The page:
The excitement that comes with an appearance in the conference championship games is matched by the disappointment for the teams that lose. That thought of being one step away from the Super Bowl and having to go home is the ultimate disappointment in the NFL. Among the fans on St. Charles Street, or along Park Avenue, the Nicollet Mall or Monument Circle, two groups are going to be very disappointed.

The Chiefs carried that feeling home from Buffalo in the cold and snow 16 years ago. They wanted another chance.

They are still waiting.

TRANSACTIONS, NEWS & NOTES AROUND THE LEAGUE

  • AFC PRO BOWL TEAM – Texans LB Brian Cushing is out of the game; Steelers LB LaMarr Woodley added to the squad.
  • LIONS – hired special teams coach Danny Crossman (Panthers); announced QB coach Jeff Horton is leaving to join the staff at the University of Minnesota.
  • NFL – reported an average of 33 million fans watched football last week in the divisional round of the playoffs. That was a 15 percent increase over last year and the most viewers for a weekend of post-season football since 1994.
  • PACKERS – announced an average increase of $9 in ticket prices for the 2010 season. It’s the team’s first ticket price increase since 2007.
  • RAIDERS – hired Mike Waufle (Giants) as defensive line coach.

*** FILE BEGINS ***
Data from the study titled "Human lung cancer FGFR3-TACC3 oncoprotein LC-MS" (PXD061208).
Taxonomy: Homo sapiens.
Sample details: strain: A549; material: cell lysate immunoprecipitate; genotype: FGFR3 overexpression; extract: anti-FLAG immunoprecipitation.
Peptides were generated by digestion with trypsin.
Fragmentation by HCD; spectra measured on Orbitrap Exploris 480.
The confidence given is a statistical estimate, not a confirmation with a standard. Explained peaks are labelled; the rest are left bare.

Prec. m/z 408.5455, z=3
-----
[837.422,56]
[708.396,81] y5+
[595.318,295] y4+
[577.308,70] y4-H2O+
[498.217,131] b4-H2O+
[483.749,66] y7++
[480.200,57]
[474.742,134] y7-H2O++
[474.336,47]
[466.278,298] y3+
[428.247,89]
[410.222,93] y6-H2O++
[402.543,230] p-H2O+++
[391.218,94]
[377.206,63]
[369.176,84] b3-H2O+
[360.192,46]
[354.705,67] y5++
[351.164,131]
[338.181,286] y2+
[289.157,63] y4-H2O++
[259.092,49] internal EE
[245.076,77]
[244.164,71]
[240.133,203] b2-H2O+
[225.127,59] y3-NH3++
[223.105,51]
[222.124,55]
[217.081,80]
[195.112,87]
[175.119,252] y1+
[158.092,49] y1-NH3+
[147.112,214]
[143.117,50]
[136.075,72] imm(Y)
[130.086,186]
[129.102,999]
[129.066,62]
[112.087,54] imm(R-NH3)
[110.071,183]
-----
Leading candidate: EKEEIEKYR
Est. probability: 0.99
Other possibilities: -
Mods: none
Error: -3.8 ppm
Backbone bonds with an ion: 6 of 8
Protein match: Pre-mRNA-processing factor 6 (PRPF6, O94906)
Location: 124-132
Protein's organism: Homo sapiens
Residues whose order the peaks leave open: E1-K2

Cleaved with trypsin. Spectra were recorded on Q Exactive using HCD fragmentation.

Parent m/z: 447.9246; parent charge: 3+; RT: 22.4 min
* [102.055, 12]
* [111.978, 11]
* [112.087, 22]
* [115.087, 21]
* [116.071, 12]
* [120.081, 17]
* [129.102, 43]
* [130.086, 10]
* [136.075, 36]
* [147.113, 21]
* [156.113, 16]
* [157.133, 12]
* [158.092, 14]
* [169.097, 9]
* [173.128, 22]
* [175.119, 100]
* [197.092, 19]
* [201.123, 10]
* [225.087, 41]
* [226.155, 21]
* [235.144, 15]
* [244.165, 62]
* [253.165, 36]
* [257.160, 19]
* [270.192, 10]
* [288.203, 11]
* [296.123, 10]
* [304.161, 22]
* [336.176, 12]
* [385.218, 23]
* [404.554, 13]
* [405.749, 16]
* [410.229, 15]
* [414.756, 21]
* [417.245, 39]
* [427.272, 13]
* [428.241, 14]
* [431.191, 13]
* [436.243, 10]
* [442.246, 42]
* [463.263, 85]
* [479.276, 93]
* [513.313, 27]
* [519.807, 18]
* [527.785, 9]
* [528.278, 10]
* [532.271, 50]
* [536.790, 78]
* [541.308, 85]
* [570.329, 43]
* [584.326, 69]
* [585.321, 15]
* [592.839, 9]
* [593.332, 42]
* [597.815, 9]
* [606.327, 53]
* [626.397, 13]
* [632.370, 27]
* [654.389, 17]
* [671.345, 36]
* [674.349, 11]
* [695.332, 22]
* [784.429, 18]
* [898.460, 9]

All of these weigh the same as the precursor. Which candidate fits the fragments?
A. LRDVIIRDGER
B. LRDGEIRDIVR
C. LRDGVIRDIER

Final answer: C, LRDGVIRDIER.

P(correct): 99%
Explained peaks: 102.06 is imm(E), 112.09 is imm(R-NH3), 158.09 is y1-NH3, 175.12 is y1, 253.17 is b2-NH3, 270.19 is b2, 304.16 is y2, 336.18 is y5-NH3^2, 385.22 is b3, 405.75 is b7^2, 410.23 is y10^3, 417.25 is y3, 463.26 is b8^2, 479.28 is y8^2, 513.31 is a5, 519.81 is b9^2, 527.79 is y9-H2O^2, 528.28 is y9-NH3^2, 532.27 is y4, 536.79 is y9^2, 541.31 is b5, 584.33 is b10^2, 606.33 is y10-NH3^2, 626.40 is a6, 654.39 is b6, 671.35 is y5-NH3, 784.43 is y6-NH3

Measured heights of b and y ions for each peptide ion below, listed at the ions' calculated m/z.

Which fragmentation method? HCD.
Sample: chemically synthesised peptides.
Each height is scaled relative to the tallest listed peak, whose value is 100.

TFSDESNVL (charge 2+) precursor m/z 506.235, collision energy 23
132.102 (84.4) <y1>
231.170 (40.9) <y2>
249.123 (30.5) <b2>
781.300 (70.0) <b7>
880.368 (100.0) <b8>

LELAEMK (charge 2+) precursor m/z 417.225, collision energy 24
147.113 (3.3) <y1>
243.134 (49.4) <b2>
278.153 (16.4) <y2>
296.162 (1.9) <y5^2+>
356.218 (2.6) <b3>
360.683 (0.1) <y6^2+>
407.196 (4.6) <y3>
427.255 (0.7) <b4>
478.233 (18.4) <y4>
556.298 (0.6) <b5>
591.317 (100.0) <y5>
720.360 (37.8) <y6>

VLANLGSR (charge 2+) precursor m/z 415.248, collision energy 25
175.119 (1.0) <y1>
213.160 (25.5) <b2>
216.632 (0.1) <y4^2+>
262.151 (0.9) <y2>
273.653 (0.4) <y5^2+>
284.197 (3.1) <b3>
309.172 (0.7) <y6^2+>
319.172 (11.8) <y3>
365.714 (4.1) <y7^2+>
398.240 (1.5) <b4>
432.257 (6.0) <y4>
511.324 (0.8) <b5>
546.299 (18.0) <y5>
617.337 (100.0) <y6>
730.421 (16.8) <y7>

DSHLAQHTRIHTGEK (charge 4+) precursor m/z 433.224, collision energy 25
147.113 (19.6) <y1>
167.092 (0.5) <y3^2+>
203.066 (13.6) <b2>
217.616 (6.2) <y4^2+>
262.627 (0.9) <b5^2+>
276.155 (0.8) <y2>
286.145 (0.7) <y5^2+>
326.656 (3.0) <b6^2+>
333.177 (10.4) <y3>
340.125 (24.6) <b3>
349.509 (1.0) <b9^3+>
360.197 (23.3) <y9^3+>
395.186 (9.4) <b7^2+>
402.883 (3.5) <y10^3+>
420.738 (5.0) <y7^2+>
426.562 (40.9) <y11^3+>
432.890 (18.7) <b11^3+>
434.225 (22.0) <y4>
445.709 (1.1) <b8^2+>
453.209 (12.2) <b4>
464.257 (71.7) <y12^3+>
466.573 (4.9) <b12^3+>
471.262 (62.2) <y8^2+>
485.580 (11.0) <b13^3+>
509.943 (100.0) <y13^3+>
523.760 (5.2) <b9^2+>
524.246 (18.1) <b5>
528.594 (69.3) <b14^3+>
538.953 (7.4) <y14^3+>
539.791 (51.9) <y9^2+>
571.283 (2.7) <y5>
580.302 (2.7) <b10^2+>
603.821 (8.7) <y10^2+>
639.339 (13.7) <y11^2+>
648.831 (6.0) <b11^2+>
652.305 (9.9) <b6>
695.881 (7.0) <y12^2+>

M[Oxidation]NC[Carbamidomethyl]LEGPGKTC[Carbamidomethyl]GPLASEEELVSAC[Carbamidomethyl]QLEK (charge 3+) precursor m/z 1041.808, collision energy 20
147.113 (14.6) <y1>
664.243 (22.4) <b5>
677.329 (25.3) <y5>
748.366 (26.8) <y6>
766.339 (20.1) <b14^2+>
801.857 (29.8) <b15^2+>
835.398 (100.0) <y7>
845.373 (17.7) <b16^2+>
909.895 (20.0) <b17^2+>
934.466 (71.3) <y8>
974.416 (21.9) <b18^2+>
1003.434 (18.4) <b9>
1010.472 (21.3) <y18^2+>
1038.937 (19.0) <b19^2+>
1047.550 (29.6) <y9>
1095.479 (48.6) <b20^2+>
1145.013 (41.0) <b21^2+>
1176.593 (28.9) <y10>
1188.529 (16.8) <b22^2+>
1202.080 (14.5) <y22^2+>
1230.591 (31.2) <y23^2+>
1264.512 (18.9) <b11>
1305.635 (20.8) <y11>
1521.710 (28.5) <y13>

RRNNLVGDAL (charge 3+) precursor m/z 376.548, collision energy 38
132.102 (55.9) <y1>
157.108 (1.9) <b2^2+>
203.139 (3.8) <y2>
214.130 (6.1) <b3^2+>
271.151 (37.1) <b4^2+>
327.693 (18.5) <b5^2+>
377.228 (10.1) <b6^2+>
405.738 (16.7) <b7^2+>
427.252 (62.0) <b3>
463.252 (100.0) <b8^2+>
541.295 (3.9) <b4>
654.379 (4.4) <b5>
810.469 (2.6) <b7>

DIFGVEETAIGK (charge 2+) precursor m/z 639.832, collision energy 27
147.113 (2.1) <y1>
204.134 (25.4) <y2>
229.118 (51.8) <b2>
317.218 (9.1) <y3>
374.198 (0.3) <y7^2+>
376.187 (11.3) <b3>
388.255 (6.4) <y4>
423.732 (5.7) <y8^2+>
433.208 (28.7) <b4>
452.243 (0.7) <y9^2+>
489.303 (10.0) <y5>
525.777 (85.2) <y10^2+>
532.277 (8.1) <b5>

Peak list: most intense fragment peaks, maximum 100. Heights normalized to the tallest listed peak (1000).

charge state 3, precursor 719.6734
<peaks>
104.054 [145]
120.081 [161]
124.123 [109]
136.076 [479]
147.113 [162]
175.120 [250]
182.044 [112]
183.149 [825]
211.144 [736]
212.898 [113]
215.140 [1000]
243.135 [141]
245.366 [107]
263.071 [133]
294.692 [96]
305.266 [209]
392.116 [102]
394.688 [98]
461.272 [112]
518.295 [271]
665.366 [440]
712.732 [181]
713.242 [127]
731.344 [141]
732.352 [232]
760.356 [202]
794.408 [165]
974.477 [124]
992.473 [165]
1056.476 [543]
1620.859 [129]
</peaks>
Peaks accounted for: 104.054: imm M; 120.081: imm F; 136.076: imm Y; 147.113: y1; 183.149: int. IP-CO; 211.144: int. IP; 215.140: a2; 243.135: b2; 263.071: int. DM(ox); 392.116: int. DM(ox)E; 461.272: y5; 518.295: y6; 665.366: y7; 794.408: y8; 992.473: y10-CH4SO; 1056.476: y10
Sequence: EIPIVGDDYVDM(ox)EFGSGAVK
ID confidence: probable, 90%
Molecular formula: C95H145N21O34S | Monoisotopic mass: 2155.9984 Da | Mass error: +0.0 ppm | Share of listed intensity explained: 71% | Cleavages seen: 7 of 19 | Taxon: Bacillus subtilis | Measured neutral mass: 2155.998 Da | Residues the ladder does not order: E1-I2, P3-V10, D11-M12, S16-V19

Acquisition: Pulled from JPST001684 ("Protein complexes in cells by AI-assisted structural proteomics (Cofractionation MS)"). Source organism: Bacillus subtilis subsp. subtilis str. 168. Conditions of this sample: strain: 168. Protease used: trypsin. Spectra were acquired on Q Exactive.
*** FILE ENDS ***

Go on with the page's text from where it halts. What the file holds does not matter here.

• VIKINGS – QB Brett Favre is the leader in souvenir jersey sales after the end of the 2009 season according to the NFL. Favre was ahead of Colts QB Peyton Manning, Saints QB Drew Brees, Vikings RB Adrian Peterson and Steelers S Troy Polamalu.

SAY HAPPY BIRTHDAY …

Born on January 23, 1962 in Nassau County, New York was DL Pete Koch. He joined the Chiefs in 1985, after playing one season with the Bengals who selected him in the first round of the 1984 NFL Draft out of Maryland. Koch spent three seasons with the Chiefs (1985-87), appearing in 38 games. He finished his NFL career playing with the ’89 Los Angeles Rams. He went on to a movie career, with several bit parts in movies and television shows. That’s him to the left in Heartbreak Ridge where he played brawling Swede.

Born on January 23, 1964 in Hoboken, New Jersey was OL Frank Winters. He joined the Chiefs in 1990, after spending two seasons with the Browns and one with the Giants. Winters played two seasons (1990-91) with the Chiefs, appearing in 32 games and starting six while working at center and guard. He joined the Packers as a free agent in 1992 and played 11 seasons in Green Bay. Over his career, Winters played in 231 games. He continues to make his home in the Kansas City area.